The Collaborative Asteroid Lightcurve Link adopts the results obtained by IRAS, that is, an albedo of 0.0439 and a diameter of 71.82 kilometers based on an absolute magnitude of 9.73.[3]

Naming[edit]

This minor planet was named after the U.S. Potomac River in the Mid-Atlantic region of the United States, on which Washington, D.C. is located. The river flows from West Virginia into the Chesapeake Bay and forms the southern boundary of Maryland. The official naming citation was mentioned in The Names of the Minor Planets by Paul Herget in 1955 (H 122).[2]

References[edit]

  1. ^ a b c d e f g h "JPL Small-Body Database Browser: 1345 Potomac (1908 CG)" (2017-11-02 last obs.). Jet Propulsion Laboratory. Retrieved 17 November 2017. 
  2. ^ a b c Schmadel, Lutz D. (2007). Dictionary of Minor Planet Names – (1345) Potomac. Springer Berlin Heidelberg. p. 109. ISBN 978-3-540-00238-3. Retrieved 17 November 2017. 
  3. ^ a b c d e "LCDB Data for (1345) Potomac". Asteroid Lightcurve Database (LCDB). Retrieved 17 November 2017. 
  4. ^ a b "Small Bodies Data Ferret". Nesvorny HCM Asteroid Families V3.0. Retrieved 17 November 2017. 
  5. ^ a b c d Tedesco, E. F.; Noah, P. V.; Noah, M.; Price, S. D. (October 2004). "IRAS Minor Planet Survey V6.0". NASA Planetary Data System. Bibcode:2004PDSS...12.....T. Retrieved 17 November 2017. 
  6. ^ a b c Grav, T.; Mainzer, A. K.; Bauer, J.; Masiero, J.; Spahr, T.; McMillan, R. S.; et al. (January 2012). "WISE/NEOWISE Observations of the Hilda Population: Preliminary Results". The Astrophysical Journal. 744 (2): 15. arXiv:1110.0283Freely accessible. Bibcode:2012ApJ...744..197G. doi:10.1088/0004-637X/744/2/197. Retrieved 17 November 2017.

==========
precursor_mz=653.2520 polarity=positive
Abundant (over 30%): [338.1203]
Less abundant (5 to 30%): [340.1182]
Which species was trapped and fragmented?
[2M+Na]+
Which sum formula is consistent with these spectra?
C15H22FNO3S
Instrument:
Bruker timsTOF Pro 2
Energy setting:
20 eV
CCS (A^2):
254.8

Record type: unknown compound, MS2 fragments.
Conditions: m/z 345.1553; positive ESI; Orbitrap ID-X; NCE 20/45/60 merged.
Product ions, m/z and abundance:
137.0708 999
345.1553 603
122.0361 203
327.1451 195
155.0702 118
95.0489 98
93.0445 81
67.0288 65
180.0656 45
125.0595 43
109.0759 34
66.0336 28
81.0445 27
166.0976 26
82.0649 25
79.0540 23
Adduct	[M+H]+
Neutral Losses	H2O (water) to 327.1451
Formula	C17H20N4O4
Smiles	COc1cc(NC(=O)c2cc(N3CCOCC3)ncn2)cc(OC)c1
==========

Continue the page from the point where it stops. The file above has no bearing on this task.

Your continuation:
7. ^ a b c d Usui, Fumihiko; Kuroda, Daisuke; Müller, Thomas G.; Hasegawa, Sunao; Ishiguro, Masateru; Ootsubo, Takafumi; et al. (October 2011). "Asteroid Catalog Using Akari: AKARI/IRC Mid-Infrared Asteroid Survey". Publications of the Astronomical Society of Japan. 63 (5): 1117–1138. Bibcode:2011PASJ...63.1117U. doi:10.1093/pasj/63.5.1117. Retrieved 17 November 2017. 
  8. ^ a b Dahlgren, M.; Lahulla, J. F.; Lagerkvist, C.-I.; Lagerros, J.; Mottola, S.; Erikson, A.; et al. (June 1998). "A Study of Hilda Asteroids. V. Lightcurves of 47 Hilda Asteroids". Icarus. 133 (2): 247–285. Bibcode:1998Icar..133..247D. doi:10.1006/icar.1998.5919. Retrieved 17 November 2017. 
  9. ^ a b Brinsfield, James W. (April 2010). "Asteroid Lightcurve Analysis at Via Capote Observatory: 4th Quarter 2009". The Minor Planet Bulletin. 37 (2): 50–53. Bibcode:2010MPBu...37...50B. ISSN 1052-8091. Retrieved 17 November 2017. 
  10. ^ a b c Veres, Peter; Jedicke, Robert; Fitzsimmons, Alan; Denneau, Larry; Granvik, Mikael; Bolin, Bryce; et al. (November 2015). "Absolute magnitudes and slope parameters for 250,000 asteroids observed by Pan-STARRS PS1 - Preliminary results". Icarus. 261: 34–47. arXiv:1506.00762Freely accessible. Bibcode:2015Icar..261...34V. doi:10.1016/j.icarus.2015.08.007. Retrieved 17 November 2017. 
  11. ^ a b "1345 Potomac (1908 CG)". Minor Planet Center. Retrieved 17 November 2017. 

External links[edit]